Sprinting a mile to the start of a race is never a good idea. Doing it after ditching your throwaway clothes in 30-degree temperatures with high winds, only to miss your wave start and then having to wait another 45 minutes, is a disaster. Such was my experience Sunday at the New York City Half Marathon.
It was par for the course, however. I am a small-town, low-key racing fan, so taking on a big-city race with 22,000 participants put me squarely out of my wheelhouse. A mistake or two was a given.
I’ve been racing for about 20 years now, and in that time have covered about every distance, terrain, size and location possible. With that much experience, I’ve learned what I like and don’t like when it comes to races.
Small is my thing. I love waking up in my own bed, hopping in the car 30 minutes before a race start, and parking with a few minutes left to warm up. I don’t like corrals, jostling for position, or ironing out the logistics required getting to and from a big event. I prefer that when the race is done, I grab my banana, jump back in the car, and arrive home before the rest of my family is even stirring.
Also, I am an introvert. I draw my energy from quiet, and the older I get, the more this drives how I race. The past few years I have spent far more time on trails and in trail races than anything else.
I’ve made the occasional exception here and there. Cherry Blossom, located just down I-95 from my Maryland home, is one I often do with friends. I’ve run Boston a couple of times, too, and there’s no denying its size, crowds, and logistics. I enjoy both these races, but increasingly find the noise, hassle factors, and entry fees more trouble than they are worth.
I’d been thinking that maybe I am becoming a racing curmudgeon. That maybe my attitude is bad and that I should line up at some of the bigger events more often. Determined to get out of my comfort zone, I signed up for the NYC Half, which is how I found myself at go time sprinting though Prospect Park in Brooklyn with frozen legs the color of a Santa suit.
Because I am so out of practice at big races, I didn’t give enough respect to the New York Road Runners’ recommendations on arrival time a full hour before the race if not checking a bag. I pushed the envelope on my mid-town departure, and my arrogance came back to bite me. As I ran, out of breath, up to the start line just after 7:30, the volunteers informed me I now had to start with wave two.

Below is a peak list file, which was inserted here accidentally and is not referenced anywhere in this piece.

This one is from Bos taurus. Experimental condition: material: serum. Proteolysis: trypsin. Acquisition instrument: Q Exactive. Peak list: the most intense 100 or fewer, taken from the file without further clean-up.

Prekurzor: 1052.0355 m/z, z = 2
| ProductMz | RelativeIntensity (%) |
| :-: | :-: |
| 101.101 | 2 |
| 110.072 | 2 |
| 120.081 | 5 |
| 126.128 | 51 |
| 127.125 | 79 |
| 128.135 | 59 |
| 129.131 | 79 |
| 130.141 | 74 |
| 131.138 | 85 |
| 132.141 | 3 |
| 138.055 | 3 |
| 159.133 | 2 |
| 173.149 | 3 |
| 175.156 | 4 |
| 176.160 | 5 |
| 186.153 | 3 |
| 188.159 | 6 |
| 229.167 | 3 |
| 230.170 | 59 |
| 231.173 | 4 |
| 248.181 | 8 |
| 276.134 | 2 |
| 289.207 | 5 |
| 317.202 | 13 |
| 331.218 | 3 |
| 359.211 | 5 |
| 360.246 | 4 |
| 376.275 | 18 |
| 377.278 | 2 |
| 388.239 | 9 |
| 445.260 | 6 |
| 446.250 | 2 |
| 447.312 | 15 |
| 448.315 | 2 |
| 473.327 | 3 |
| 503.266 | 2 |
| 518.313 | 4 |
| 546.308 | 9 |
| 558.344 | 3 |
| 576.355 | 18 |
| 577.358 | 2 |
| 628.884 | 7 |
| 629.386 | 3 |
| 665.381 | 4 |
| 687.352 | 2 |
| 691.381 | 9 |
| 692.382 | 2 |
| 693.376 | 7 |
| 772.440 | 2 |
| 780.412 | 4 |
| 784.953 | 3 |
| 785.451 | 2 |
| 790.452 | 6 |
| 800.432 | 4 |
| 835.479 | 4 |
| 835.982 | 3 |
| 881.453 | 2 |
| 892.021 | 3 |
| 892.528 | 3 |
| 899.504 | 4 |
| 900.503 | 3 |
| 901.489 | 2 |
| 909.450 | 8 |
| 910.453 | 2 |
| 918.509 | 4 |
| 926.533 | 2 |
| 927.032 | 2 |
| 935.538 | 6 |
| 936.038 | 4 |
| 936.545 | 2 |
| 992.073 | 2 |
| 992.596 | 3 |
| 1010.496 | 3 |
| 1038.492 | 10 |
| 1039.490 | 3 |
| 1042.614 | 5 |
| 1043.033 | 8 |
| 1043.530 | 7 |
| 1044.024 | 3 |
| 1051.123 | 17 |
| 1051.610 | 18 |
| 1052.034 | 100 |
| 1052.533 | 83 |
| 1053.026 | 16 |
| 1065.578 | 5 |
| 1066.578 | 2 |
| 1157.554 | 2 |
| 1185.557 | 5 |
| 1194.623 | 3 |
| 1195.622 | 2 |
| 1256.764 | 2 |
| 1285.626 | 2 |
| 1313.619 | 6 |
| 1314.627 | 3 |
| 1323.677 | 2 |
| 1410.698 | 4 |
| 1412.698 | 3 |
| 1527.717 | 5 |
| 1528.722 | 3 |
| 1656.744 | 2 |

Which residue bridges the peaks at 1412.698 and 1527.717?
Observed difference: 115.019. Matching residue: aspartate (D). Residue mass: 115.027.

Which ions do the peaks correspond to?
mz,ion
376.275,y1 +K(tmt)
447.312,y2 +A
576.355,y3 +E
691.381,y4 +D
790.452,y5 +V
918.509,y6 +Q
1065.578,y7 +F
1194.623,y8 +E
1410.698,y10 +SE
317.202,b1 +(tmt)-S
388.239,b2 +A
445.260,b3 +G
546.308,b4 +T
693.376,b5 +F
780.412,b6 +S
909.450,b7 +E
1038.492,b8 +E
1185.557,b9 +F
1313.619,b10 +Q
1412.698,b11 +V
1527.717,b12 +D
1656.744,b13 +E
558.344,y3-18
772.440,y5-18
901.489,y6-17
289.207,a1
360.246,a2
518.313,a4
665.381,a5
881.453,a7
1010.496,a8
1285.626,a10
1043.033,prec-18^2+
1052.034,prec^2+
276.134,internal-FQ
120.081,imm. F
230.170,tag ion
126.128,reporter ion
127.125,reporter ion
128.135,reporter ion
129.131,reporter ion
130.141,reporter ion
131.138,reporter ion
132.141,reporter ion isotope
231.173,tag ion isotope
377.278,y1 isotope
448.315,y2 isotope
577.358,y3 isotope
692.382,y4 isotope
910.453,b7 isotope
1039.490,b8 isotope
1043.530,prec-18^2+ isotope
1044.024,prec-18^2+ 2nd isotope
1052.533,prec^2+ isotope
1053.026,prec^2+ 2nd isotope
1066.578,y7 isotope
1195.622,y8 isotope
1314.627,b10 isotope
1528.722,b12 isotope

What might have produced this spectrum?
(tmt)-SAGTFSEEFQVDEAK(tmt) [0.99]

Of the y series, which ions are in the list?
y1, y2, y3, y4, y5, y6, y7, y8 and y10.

I knew, of course, that my one-mile sprint, combined with the next 45 minutes of shivering in a corral, was probably not going to come to good end. Still, I tried to adjust my attitude and soak up the spirited atmosphere surrounding me.
There were the announcers, pumping out the tunes and firing up the runners. There was the multitude of languages spilling out of the mouths of athletes who had traveled from afar to make a trip out of the race. Runners snapped photos, joked with one another, and jumped up and down trying to stay warm. It did feel like one big party.
Finally, we were off at 8:15 a.m., and in my impatience at having to wait so long, I took off at a pace I was comfortable running 10 years go. I realized my mistake when I looked at my watch at mile one—it read 7:25, which is about 45 seconds faster than the pace I intended so early on. I tried to reel things in, but I think the damage was already underway.
My legs felt like cold lead, and by mile five, I knew a respectable time was far out of reach. I pulled back my pace and decided to take in all the sights and sounds of New York City. The race may have been off the mark, but the race experience could still be salvaged.
We ran over the Manhattan Bridge and into Chinatown, and I got to high five an enthusiastic NYPD volunteer on the bridge. We got the rare opportunity to run straight down Broadway through Times Square, staring up at the iconic electronic signs. As we headed into Central Park for the final four miles, the crowds were deep and the cheering was loud. I soaked it all up.
In the final miles of the race, I basked in all the crowd support a big city race has to offer. The Harlem Run crew, members of Achilles International, and a huge contingent from Team in Training lined the park roads, carrying us to the finish and helping me forget my bias against big-city racing—at least for a little bit.
When I crossed the line, the volunteers handed me a Mylar blanket, which I immediately wrapped around my frozen legs. Next up, they gave me a bag holding water and food, a nice touch. There are perks to big races, after all.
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But there was also this: a one-mile walk, sandwiched in with all those other runners, to get out of the park. By this time, my newly acquired big-race enthusiasm was waning again, and I yearned for that short drive home and a warm shower. I vowed to return to the trails for my next race.
I suppose at my core, I am a racing curmudgeon, but it’s good to know that every now and again, I can still break out of my routine and find the silver linings.
how to enjoy a big city race